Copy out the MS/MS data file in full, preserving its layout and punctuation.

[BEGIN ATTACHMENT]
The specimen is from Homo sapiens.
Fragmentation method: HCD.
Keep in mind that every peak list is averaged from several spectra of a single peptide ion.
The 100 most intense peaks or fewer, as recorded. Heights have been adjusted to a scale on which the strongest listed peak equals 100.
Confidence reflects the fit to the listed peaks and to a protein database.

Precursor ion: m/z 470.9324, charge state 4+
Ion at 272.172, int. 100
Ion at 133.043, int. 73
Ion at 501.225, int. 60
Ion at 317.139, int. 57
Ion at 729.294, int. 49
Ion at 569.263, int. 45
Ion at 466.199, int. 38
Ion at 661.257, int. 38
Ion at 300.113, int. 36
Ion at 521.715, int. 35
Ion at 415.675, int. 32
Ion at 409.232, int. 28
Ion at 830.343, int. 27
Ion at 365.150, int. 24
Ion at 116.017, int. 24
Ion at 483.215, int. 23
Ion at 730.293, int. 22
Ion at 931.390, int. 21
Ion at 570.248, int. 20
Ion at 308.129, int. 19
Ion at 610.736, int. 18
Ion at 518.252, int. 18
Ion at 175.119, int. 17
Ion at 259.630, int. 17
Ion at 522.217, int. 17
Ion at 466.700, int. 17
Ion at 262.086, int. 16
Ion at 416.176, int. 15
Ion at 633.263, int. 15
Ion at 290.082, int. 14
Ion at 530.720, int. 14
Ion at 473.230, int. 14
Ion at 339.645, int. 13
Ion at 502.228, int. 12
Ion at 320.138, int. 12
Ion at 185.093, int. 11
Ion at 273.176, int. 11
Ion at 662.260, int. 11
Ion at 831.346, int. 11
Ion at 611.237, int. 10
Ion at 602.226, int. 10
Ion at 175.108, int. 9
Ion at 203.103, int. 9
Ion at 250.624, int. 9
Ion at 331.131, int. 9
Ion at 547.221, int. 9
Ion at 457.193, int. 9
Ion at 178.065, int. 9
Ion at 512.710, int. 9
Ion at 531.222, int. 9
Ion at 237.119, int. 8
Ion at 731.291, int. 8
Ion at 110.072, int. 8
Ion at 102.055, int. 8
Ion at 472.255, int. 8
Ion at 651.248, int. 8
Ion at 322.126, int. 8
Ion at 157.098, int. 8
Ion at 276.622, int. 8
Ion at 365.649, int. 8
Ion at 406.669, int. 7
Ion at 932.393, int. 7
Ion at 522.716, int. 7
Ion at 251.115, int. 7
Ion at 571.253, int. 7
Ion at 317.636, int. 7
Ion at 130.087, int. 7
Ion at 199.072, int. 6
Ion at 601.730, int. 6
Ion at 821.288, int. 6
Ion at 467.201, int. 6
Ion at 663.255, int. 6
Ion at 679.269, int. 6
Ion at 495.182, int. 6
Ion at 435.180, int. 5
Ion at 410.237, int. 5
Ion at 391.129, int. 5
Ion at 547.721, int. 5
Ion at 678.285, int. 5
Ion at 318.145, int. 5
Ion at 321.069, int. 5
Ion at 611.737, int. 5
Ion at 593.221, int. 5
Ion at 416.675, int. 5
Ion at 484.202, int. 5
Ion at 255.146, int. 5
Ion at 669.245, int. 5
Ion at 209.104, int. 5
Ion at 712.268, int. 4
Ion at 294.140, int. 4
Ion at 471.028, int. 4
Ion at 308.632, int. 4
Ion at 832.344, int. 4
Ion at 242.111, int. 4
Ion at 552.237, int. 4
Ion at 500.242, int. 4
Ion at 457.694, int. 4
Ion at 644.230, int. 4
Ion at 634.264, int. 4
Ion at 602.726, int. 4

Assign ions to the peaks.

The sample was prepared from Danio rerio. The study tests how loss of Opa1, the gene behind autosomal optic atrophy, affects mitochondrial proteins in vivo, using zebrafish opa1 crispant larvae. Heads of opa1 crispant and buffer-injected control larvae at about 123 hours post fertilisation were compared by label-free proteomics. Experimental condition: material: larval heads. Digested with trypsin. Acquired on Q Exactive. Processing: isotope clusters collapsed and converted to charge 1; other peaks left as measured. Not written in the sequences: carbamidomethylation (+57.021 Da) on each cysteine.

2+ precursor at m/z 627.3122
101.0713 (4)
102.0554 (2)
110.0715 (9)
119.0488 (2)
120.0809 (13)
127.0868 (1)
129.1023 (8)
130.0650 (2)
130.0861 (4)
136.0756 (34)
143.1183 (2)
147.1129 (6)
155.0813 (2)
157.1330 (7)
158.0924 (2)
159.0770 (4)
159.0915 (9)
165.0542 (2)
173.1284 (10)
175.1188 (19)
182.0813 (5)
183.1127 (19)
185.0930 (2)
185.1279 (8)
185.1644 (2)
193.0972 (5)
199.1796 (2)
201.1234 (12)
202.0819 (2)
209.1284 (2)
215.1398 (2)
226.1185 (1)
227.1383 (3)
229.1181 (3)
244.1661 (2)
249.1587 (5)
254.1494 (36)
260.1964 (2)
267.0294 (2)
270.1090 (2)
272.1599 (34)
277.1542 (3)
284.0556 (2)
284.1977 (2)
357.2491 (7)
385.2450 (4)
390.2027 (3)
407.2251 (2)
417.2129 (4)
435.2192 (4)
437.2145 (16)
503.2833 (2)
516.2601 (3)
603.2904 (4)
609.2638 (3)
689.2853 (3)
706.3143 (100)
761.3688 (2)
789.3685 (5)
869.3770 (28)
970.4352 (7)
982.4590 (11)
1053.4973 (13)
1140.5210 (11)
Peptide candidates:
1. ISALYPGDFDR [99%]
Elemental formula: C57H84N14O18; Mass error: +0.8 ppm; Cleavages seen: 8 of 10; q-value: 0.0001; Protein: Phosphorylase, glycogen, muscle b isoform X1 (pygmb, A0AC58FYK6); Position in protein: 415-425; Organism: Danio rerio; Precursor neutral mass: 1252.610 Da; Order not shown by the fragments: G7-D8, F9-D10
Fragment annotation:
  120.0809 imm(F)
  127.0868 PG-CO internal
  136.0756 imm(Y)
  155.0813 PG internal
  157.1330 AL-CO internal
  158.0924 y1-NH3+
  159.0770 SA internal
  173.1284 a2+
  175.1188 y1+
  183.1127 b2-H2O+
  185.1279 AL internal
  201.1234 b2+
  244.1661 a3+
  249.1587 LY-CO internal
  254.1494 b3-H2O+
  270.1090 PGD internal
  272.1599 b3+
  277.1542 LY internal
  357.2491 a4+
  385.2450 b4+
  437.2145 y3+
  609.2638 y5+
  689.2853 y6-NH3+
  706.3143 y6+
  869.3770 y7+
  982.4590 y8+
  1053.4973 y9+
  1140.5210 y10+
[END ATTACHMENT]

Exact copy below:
The specimen is from Homo sapiens.
Fragmentation method: HCD.
Keep in mind that every peak list is averaged from several spectra of a single peptide ion.
The 100 most intense peaks or fewer, as recorded. Heights have been adjusted to a scale on which the strongest listed peak equals 100.
Confidence reflects the fit to the listed peaks and to a protein database.

Precursor ion: m/z 470.9324, charge state 4+
Ion at 272.172, int. 100
Ion at 133.043, int. 73
Ion at 501.225, int. 60
Ion at 317.139, int. 57
Ion at 729.294, int. 49
Ion at 569.263, int. 45
Ion at 466.199, int. 38
Ion at 661.257, int. 38
Ion at 300.113, int. 36
Ion at 521.715, int. 35
Ion at 415.675, int. 32
Ion at 409.232, int. 28
Ion at 830.343, int. 27
Ion at 365.150, int. 24
Ion at 116.017, int. 24
Ion at 483.215, int. 23
Ion at 730.293, int. 22
Ion at 931.390, int. 21
Ion at 570.248, int. 20
Ion at 308.129, int. 19
Ion at 610.736, int. 18
Ion at 518.252, int. 18
Ion at 175.119, int. 17
Ion at 259.630, int. 17
Ion at 522.217, int. 17
Ion at 466.700, int. 17
Ion at 262.086, int. 16
Ion at 416.176, int. 15
Ion at 633.263, int. 15
Ion at 290.082, int. 14
Ion at 530.720, int. 14
Ion at 473.230, int. 14
Ion at 339.645, int. 13
Ion at 502.228, int. 12
Ion at 320.138, int. 12
Ion at 185.093, int. 11
Ion at 273.176, int. 11
Ion at 662.260, int. 11
Ion at 831.346, int. 11
Ion at 611.237, int. 10
Ion at 602.226, int. 10
Ion at 175.108, int. 9
Ion at 203.103, int. 9
Ion at 250.624, int. 9
Ion at 331.131, int. 9
Ion at 547.221, int. 9
Ion at 457.193, int. 9
Ion at 178.065, int. 9
Ion at 512.710, int. 9
Ion at 531.222, int. 9
Ion at 237.119, int. 8
Ion at 731.291, int. 8
Ion at 110.072, int. 8
Ion at 102.055, int. 8
Ion at 472.255, int. 8
Ion at 651.248, int. 8
Ion at 322.126, int. 8
Ion at 157.098, int. 8
Ion at 276.622, int. 8
Ion at 365.649, int. 8
Ion at 406.669, int. 7
Ion at 932.393, int. 7
Ion at 522.716, int. 7
Ion at 251.115, int. 7
Ion at 571.253, int. 7
Ion at 317.636, int. 7
Ion at 130.087, int. 7
Ion at 199.072, int. 6
Ion at 601.730, int. 6
Ion at 821.288, int. 6
Ion at 467.201, int. 6
Ion at 663.255, int. 6
Ion at 679.269, int. 6
Ion at 495.182, int. 6
Ion at 435.180, int. 5
Ion at 410.237, int. 5
Ion at 391.129, int. 5
Ion at 547.721, int. 5
Ion at 678.285, int. 5
Ion at 318.145, int. 5
Ion at 321.069, int. 5
Ion at 611.737, int. 5
Ion at 593.221, int. 5
Ion at 416.675, int. 5
Ion at 484.202, int. 5
Ion at 255.146, int. 5
Ion at 669.245, int. 5
Ion at 209.104, int. 5
Ion at 712.268, int. 4
Ion at 294.140, int. 4
Ion at 471.028, int. 4
Ion at 308.632, int. 4
Ion at 832.344, int. 4
Ion at 242.111, int. 4
Ion at 552.237, int. 4
Ion at 500.242, int. 4
Ion at 457.694, int. 4
Ion at 644.230, int. 4
Ion at 634.264, int. 4
Ion at 602.726, int. 4

Assign ions to the peaks.

The sample was prepared from Danio rerio. The study tests how loss of Opa1, the gene behind autosomal optic atrophy, affects mitochondrial proteins in vivo, using zebrafish opa1 crispant larvae. Heads of opa1 crispant and buffer-injected control larvae at about 123 hours post fertilisation were compared by label-free proteomics. Experimental condition: material: larval heads. Digested with trypsin. Acquired on Q Exactive. Processing: isotope clusters collapsed and converted to charge 1; other peaks left as measured. Not written in the sequences: carbamidomethylation (+57.021 Da) on each cysteine.

2+ precursor at m/z 627.3122
101.0713 (4)
102.0554 (2)
110.0715 (9)
119.0488 (2)
120.0809 (13)
127.0868 (1)
129.1023 (8)
130.0650 (2)
130.0861 (4)
136.0756 (34)
143.1183 (2)
147.1129 (6)
155.0813 (2)
157.1330 (7)
158.0924 (2)
159.0770 (4)
159.0915 (9)
165.0542 (2)
173.1284 (10)
175.1188 (19)
182.0813 (5)
183.1127 (19)
185.0930 (2)
185.1279 (8)
185.1644 (2)
193.0972 (5)
199.1796 (2)
201.1234 (12)
202.0819 (2)
209.1284 (2)
215.1398 (2)
226.1185 (1)
227.1383 (3)
229.1181 (3)
244.1661 (2)
249.1587 (5)
254.1494 (36)
260.1964 (2)
267.0294 (2)
270.1090 (2)
272.1599 (34)
277.1542 (3)
284.0556 (2)
284.1977 (2)
357.2491 (7)
385.2450 (4)
390.2027 (3)
407.2251 (2)
417.2129 (4)
435.2192 (4)
437.2145 (16)
503.2833 (2)
516.2601 (3)
603.2904 (4)
609.2638 (3)
689.2853 (3)
706.3143 (100)
761.3688 (2)
789.3685 (5)
869.3770 (28)
970.4352 (7)
982.4590 (11)
1053.4973 (13)
1140.5210 (11)
Peptide candidates:
1. ISALYPGDFDR [99%]
Elemental formula: C57H84N14O18; Mass error: +0.8 ppm; Cleavages seen: 8 of 10; q-value: 0.0001; Protein: Phosphorylase, glycogen, muscle b isoform X1 (pygmb, A0AC58FYK6); Position in protein: 415-425; Organism: Danio rerio; Precursor neutral mass: 1252.610 Da; Order not shown by the fragments: G7-D8, F9-D10
Fragment annotation:
  120.0809 imm(F)
  127.0868 PG-CO internal
  136.0756 imm(Y)
  155.0813 PG internal
  157.1330 AL-CO internal
  158.0924 y1-NH3+
  159.0770 SA internal
  173.1284 a2+
  175.1188 y1+
  183.1127 b2-H2O+
  185.1279 AL internal
  201.1234 b2+
  244.1661 a3+
  249.1587 LY-CO internal
  254.1494 b3-H2O+
  270.1090 PGD internal
  272.1599 b3+
  277.1542 LY internal
  357.2491 a4+
  385.2450 b4+
  437.2145 y3+
  609.2638 y5+
  689.2853 y6-NH3+
  706.3143 y6+
  869.3770 y7+
  982.4590 y8+
  1053.4973 y9+
  1140.5210 y10+